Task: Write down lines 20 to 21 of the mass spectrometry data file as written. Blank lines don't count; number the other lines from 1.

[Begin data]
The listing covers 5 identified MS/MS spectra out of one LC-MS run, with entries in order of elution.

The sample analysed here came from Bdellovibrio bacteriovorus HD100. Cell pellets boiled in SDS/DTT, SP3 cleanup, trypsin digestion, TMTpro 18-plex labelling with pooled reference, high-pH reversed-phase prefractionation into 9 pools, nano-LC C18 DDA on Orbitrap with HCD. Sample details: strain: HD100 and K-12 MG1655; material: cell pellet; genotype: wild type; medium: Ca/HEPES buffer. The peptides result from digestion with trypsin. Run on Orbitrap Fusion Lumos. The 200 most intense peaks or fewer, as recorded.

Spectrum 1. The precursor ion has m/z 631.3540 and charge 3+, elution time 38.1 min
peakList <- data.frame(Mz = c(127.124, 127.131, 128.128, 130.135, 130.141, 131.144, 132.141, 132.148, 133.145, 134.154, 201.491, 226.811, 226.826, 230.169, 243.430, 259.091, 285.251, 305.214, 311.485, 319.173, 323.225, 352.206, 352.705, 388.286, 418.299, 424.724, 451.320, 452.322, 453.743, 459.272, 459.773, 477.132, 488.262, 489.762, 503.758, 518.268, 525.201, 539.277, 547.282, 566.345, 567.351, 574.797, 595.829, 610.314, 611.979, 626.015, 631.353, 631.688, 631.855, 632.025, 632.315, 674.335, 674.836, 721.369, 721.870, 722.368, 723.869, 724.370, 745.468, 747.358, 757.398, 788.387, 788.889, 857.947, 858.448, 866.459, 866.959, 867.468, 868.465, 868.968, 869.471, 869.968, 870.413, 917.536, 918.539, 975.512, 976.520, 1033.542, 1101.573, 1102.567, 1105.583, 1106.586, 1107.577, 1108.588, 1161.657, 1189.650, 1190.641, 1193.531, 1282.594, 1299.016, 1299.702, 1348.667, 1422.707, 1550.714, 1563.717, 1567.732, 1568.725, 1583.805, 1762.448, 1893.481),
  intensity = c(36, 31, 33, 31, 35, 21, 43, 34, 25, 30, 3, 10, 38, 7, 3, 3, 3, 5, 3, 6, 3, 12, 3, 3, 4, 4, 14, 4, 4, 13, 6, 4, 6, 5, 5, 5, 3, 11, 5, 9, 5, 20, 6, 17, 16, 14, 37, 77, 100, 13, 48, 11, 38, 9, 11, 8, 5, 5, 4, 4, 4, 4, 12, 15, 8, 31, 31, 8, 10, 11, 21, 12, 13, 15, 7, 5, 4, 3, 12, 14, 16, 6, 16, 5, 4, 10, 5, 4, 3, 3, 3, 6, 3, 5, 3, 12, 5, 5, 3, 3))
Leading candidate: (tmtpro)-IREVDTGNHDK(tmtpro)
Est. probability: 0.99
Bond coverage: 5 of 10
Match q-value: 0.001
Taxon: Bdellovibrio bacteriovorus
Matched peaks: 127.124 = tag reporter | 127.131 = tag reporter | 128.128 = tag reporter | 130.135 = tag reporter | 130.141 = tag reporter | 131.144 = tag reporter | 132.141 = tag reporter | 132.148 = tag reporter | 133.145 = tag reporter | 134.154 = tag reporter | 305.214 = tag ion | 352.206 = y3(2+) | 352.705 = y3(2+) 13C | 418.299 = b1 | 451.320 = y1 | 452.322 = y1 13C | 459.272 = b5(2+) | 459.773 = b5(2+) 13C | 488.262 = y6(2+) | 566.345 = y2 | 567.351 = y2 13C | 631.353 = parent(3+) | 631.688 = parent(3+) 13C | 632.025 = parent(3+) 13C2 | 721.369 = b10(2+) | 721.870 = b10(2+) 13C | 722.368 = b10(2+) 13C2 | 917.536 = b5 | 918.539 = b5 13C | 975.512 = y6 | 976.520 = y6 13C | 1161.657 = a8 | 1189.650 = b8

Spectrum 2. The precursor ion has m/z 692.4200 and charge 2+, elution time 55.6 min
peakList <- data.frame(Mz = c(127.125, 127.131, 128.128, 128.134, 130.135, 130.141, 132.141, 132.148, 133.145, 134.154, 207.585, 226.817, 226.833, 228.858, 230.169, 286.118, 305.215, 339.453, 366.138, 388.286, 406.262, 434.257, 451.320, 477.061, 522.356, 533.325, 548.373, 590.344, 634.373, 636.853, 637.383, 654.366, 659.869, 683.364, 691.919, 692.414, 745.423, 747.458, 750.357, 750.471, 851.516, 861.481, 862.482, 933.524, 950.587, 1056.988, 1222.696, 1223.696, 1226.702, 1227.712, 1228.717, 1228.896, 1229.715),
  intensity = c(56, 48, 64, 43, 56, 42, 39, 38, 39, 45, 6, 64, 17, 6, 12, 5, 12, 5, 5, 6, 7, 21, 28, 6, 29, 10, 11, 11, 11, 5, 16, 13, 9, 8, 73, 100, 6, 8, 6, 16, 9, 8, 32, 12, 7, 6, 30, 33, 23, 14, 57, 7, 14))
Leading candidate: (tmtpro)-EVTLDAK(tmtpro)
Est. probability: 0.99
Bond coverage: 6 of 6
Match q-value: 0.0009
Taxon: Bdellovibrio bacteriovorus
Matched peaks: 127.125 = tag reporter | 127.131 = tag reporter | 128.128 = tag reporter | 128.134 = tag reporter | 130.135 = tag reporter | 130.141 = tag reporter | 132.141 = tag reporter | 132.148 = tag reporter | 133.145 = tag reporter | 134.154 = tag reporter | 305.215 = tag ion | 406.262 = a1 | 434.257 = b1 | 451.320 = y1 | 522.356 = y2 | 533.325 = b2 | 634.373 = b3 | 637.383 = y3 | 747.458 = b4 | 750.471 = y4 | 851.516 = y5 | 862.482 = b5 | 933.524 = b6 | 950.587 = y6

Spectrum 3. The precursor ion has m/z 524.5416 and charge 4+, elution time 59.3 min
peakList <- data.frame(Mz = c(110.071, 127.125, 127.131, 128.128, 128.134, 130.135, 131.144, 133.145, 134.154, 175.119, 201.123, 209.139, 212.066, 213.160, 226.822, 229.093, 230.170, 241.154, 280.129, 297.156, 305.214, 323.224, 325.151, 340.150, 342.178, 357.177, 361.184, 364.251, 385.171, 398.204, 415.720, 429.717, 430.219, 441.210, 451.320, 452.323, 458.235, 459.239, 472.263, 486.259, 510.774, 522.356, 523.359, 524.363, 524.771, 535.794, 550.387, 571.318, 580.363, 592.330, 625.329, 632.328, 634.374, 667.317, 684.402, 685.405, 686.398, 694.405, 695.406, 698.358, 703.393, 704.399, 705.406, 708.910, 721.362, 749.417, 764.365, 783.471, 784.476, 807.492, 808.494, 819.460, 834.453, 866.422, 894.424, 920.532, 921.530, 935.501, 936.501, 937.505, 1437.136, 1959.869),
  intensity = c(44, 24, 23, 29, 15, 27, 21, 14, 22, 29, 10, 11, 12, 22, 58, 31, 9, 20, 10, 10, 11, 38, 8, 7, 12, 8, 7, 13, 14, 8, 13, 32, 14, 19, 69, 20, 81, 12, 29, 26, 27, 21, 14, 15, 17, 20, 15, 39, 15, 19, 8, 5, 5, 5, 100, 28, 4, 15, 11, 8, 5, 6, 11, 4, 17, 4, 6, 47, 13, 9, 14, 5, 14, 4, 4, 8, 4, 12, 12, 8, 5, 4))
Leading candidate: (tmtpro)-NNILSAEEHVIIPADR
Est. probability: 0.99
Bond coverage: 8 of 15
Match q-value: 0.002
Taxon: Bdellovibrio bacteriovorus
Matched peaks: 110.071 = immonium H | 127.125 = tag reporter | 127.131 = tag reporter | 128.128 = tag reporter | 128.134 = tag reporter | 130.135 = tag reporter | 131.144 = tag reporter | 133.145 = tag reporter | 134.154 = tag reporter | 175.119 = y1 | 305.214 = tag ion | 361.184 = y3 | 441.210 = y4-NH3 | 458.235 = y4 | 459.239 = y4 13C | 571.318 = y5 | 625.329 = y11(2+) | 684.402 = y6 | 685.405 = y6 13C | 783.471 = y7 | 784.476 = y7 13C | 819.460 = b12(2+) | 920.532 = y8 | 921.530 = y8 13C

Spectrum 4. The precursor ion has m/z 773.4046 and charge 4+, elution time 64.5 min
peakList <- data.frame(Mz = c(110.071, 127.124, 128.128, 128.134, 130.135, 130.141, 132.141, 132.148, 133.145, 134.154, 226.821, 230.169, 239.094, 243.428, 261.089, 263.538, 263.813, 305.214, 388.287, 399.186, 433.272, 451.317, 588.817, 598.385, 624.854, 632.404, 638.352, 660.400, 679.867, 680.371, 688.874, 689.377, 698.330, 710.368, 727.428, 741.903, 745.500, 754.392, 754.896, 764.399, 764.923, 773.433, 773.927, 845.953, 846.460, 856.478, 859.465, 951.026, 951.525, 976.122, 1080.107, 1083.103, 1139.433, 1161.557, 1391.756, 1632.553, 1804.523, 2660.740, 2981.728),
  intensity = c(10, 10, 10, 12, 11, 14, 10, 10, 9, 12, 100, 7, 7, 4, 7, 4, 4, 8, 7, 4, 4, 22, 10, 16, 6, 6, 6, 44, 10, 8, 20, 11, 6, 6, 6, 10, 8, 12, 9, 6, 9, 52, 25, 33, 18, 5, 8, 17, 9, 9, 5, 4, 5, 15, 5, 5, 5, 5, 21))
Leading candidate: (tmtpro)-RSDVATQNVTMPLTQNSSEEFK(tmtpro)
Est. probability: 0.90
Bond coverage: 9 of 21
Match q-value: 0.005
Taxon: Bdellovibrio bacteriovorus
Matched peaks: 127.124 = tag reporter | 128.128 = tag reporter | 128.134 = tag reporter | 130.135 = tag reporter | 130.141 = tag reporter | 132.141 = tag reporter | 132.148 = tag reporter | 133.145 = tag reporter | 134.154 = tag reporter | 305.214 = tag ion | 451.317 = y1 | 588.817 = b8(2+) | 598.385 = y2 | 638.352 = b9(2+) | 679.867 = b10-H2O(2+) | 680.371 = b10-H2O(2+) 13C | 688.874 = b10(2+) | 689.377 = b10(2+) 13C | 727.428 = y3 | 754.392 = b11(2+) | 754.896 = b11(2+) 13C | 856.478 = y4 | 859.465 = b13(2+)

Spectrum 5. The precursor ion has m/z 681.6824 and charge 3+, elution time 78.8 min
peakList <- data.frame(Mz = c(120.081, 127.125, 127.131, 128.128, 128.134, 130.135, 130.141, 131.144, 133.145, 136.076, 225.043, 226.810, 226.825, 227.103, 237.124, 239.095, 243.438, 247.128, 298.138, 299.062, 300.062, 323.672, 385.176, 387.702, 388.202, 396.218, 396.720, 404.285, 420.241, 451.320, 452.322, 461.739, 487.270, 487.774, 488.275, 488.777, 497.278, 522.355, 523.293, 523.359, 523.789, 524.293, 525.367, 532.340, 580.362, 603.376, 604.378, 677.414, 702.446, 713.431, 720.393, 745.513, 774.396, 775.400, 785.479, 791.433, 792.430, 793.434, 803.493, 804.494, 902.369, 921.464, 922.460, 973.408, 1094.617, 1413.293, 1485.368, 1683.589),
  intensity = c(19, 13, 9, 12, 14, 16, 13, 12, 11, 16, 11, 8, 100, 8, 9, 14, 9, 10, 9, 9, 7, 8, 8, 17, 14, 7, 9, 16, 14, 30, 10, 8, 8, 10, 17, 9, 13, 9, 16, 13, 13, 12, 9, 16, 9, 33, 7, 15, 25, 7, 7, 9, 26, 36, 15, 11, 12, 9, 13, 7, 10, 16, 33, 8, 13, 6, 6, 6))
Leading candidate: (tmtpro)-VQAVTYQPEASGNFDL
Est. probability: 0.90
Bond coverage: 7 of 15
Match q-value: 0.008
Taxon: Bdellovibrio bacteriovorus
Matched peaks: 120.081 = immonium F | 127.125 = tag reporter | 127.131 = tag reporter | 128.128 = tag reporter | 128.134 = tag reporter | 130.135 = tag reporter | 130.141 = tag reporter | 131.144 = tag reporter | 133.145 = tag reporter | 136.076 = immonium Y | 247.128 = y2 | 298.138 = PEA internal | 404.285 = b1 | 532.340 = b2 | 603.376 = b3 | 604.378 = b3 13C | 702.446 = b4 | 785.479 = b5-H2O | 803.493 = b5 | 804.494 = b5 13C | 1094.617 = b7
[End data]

Matched peaks: 127.125 = tag reporter | 127.131 = tag reporter | 128.128 = tag reporter | 128.134 = tag reporter | 130.135 = tag reporter | 130.141 = tag reporter | 132.141 = tag reporter | 132.148 = tag reporter | 133.145 = tag reporter | 134.154 = tag reporter | 305.215 = tag ion | 406.262 = a1 | 434.257 = b1 | 451.320 = y1 | 522.356 = y2 | 533.325 = b2 | 634.373 = b3 | 637.383 = y3 | 747.458 = b4 | 750.471 = y4 | 851.516 = y5 | 862.482 = b5 | 933.524 = b6 | 950.587 = y6

Spectrum 3. The precursor ion has m/z 524.5416 and charge 4+, elution time 59.3 min